It’s hot here, hot like you don’t have in California. I don’t mean it’s hotter here; it’s not, of course. I mean good, big, moist, heavy, Great Lakes hot, with the air full of water, and the sweat pouring off your body, and the heat pouring off the trees so you can smell their sweetness, and the occasional heat storm for relief. It’s storming right now, a torrent, but still hot; the rain is sweeping down in huge gusts, and there are girls clad in little bits of gauze running down my street and screaming. There is nothing like this glorious weather.
Right. So a couple of weeks ago, Jake applied for a sales job at a sporting goods store. When they hadn’t called him about it after a week, one of his parental people encouraged him to call them. He resisted, then he called. And — get this — the manager of the store said: “You passed the test. Anyone who doesn’t follow up by calling us doesn’t get the job.”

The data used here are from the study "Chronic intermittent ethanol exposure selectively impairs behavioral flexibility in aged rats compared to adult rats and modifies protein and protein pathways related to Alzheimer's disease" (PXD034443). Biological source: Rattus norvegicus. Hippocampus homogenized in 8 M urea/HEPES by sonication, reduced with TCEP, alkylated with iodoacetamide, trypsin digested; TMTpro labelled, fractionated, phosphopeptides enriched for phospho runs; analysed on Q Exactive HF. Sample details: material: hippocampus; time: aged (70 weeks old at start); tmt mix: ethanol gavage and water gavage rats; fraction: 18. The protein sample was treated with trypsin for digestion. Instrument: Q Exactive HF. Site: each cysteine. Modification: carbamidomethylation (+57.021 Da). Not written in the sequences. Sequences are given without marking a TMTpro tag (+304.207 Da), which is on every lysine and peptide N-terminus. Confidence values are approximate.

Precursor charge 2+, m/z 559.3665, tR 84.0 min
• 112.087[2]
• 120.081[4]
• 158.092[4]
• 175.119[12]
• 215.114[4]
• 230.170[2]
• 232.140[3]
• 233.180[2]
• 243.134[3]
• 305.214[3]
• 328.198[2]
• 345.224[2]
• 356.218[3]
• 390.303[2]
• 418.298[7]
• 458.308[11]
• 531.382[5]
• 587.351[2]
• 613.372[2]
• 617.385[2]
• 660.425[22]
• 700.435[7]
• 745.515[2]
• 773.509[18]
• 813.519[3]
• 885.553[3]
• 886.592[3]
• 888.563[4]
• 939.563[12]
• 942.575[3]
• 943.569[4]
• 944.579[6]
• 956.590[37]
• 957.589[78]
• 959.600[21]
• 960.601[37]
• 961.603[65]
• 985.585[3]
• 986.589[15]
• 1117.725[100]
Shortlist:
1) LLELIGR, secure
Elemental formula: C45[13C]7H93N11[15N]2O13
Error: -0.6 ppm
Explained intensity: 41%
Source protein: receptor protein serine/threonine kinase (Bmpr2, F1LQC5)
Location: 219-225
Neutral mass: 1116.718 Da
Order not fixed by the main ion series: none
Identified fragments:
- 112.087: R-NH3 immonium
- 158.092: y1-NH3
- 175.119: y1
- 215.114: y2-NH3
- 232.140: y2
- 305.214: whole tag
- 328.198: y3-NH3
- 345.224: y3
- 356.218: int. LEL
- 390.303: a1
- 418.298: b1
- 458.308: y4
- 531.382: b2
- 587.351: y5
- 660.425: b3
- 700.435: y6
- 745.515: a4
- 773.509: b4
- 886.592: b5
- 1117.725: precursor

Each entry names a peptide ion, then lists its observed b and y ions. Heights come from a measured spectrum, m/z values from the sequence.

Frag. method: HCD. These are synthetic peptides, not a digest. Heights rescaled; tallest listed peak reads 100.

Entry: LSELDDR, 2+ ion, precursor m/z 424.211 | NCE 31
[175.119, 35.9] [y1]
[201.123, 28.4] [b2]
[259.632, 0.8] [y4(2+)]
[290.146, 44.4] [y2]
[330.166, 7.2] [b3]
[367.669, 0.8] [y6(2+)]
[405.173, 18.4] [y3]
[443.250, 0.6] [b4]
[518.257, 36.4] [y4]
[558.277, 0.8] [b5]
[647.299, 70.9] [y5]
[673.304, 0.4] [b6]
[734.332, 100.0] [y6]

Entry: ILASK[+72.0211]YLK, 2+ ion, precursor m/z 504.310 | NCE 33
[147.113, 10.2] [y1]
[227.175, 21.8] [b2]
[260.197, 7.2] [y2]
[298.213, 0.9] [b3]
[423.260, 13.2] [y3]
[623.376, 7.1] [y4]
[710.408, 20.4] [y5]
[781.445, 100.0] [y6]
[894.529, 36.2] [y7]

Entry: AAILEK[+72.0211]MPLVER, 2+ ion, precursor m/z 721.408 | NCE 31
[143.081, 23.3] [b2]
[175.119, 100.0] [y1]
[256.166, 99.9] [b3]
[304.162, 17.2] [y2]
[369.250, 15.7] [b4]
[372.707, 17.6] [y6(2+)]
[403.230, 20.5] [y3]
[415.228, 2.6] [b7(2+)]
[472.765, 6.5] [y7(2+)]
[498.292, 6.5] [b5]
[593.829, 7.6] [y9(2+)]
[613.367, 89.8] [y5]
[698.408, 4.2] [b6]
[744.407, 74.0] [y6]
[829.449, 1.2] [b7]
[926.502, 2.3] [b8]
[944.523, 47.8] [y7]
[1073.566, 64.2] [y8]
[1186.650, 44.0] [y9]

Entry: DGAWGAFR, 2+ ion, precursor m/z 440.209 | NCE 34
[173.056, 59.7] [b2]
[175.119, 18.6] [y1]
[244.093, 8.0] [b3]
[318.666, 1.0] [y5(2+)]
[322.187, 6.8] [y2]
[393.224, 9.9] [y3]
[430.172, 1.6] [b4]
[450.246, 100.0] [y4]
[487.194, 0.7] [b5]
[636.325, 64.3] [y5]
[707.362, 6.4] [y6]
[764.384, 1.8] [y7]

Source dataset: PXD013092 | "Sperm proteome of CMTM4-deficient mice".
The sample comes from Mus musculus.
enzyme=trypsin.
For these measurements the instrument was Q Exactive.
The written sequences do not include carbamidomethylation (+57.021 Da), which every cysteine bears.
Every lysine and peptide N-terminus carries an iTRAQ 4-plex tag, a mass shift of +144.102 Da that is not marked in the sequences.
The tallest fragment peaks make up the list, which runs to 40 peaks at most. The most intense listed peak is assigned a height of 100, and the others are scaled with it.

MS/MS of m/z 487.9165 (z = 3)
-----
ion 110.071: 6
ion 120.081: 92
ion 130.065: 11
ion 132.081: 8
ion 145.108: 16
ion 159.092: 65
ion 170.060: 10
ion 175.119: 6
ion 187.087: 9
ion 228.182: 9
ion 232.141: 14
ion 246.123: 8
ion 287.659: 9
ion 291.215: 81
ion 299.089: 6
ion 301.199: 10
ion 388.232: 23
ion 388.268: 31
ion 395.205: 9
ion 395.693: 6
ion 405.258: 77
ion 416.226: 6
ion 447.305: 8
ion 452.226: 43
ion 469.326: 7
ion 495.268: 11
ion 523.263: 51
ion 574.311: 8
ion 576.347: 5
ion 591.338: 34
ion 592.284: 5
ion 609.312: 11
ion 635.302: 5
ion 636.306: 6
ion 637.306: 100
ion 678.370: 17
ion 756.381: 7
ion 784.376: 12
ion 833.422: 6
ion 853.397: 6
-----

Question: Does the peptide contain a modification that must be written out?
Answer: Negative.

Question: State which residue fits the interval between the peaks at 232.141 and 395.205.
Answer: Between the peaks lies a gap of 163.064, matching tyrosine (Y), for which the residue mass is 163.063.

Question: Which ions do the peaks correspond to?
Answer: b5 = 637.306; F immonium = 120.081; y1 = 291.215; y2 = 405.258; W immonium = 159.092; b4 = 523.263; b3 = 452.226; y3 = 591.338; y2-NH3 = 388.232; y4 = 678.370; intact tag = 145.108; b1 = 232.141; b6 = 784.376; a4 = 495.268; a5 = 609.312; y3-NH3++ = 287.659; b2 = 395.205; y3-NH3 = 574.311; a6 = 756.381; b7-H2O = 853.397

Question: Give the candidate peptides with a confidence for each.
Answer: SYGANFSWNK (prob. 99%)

From this experience, Jake has learned the critical lesson of the contemporary working world. Be pushy; bother people; shove your way to the front of the line. I wonder why he resists this lesson. Oh yes! It is because he is a dignified and honourable young man. He doesn’t whine for a better grade. He doesn’t worm his way into a teacher’s good graces. He does what he’s called on to do; he rises to the occasion; and he doesn’t make special demands.
The motto of my family when I was growing up was: Never Complain, Never Explain. At the very least this means: wait until the store calls you. You tell people what you want, then you step back. You perform to the best of your abilities, but you don’t call it to people’s attention. This is why I cannot respond to the monthly email I get from my college asking me to list my accomplishments so that they can be publicized. I am quite simply unable to do this; it would violate a deep seated taboo.
It is a good way to be. And I am glad Jake is learning not to be this way, since this is not the way the world works these days, if it ever did.